Came to Florida in 1970 from Cuba, I'm 44 have been here 42-1/2 years, I am permanent U.S. resident. I was issued an (A) number documented on record, I now have two chidren, 16 & 18 was married 19 years. In 1991 was charged with a feleny, i was asked to be deported because of incidence. Still here in Florida, wanting U.S. Citizenship to obtain passport.
Family Law Attorney
Unfortunately, there is no such thing as a forgiveness letter. There is a form called an I-601, which is a request for what is called a waiver. It may sound just too simple to fill up the form, complete it, and submit it to immigration. DO NOT DO THAT. These waivers are very complex, and the form fools you into believing it is an "easy"thing to do. It is not the form, but what must accompany the form (laws, regulations, cases, and supporting documents which support your position and request for the waiver). So, it is not just the form with a filing fee, but additional documents which may take up to 20, 30, or sometimes I have seen them to reach up to 100 pages or more.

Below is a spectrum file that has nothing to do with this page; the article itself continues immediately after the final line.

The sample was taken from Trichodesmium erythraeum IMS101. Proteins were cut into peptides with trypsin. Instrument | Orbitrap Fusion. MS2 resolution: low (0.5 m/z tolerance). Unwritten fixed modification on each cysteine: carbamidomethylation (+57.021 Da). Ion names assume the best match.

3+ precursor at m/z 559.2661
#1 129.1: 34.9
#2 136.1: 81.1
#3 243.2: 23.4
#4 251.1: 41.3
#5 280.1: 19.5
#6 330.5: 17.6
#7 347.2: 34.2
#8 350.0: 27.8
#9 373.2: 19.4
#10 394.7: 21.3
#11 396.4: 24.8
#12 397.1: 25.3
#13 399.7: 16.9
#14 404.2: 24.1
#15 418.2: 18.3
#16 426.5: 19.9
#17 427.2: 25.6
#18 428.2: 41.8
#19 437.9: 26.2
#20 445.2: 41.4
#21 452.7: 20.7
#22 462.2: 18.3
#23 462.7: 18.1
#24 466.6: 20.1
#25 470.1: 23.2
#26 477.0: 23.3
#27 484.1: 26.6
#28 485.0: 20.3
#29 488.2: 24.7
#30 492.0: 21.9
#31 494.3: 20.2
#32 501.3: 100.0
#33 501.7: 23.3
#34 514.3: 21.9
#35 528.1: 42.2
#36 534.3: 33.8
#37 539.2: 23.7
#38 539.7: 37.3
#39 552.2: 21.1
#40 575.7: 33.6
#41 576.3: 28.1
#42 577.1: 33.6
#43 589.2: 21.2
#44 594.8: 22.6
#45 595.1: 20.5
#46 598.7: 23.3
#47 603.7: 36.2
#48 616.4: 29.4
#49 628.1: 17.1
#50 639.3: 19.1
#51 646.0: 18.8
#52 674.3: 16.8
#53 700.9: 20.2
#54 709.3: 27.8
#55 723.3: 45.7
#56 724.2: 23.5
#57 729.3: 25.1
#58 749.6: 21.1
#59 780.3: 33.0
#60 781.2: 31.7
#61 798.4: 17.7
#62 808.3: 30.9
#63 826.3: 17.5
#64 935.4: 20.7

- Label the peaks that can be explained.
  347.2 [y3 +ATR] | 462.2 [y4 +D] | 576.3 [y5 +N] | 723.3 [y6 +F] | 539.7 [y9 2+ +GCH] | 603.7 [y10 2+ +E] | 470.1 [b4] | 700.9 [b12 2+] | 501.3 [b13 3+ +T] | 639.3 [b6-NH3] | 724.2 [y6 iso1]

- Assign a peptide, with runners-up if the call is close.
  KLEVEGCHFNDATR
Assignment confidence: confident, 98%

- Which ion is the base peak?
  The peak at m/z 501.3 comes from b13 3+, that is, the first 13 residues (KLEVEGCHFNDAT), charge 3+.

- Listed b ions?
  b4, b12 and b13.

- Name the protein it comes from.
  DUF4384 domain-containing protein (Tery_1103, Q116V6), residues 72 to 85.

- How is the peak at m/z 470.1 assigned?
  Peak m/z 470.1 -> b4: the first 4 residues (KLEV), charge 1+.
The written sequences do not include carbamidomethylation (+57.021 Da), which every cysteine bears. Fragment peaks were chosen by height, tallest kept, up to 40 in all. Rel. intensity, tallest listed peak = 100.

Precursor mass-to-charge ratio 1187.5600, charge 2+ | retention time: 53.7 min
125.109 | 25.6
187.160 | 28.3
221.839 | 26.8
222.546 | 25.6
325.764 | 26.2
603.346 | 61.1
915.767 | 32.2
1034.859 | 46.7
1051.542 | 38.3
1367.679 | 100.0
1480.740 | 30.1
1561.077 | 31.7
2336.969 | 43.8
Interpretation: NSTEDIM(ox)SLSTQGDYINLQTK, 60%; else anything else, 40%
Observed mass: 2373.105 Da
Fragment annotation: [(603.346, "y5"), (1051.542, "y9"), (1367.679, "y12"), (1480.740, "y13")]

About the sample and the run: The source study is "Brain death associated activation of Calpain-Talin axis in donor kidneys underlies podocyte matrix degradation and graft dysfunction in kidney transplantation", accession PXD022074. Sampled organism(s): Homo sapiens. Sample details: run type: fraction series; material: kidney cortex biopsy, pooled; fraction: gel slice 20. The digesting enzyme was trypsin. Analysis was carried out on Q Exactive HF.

It is worth your time and effort to see and meet different attorneys and save your money to pay a lawyer of your choice to do this for you. Please do not try to do it by yourself, since you may hurt your chances, possibilities, and case even more.
Alejandro R. Lopez, Esq.
Law Office of Alejandro R. Lopez, P.A.
4465 Edgewater Dr.,
Orlando, Fla. 32804
Don't do any papers without an attorney ... this is quite complex.
FORMER IMMIGRATION LAW PROFESSOR -- LEGAL DISCLAIMER: This answer is offered for informational purposes only. It does not constitute an attorney-client relationship.
1 lawyer agrees
More information is needed.
If you were a lawful permanent resident, but were ordered deported for an "aggravated felony" for immigration purposes, then no waiver is possible. However, I agree with the first attorney that there is no such thing as a "forgiveness letter" for citizenship by naturalization purposes.
If you leave the U.S., then you may not be allowed back into the U.S. Unfortunately, you may even find yourself back in Cuba, where the country that you are returned to has diplomatic relations with Cuba.
If you have a final order of deportation, but the U.S. cannot find a way to send you back to Cuba, then you will likely not be able to travel outside the U.S.
If you are confused, then I strongly recommend an appointment or teleconference with a competent and experienced immigration attorney. The appointment may save you hundreds to thousands of dollars. In addition, you may not "self-deport yourself."
This is general information, not legal advice, and does not create an attorney client relationship.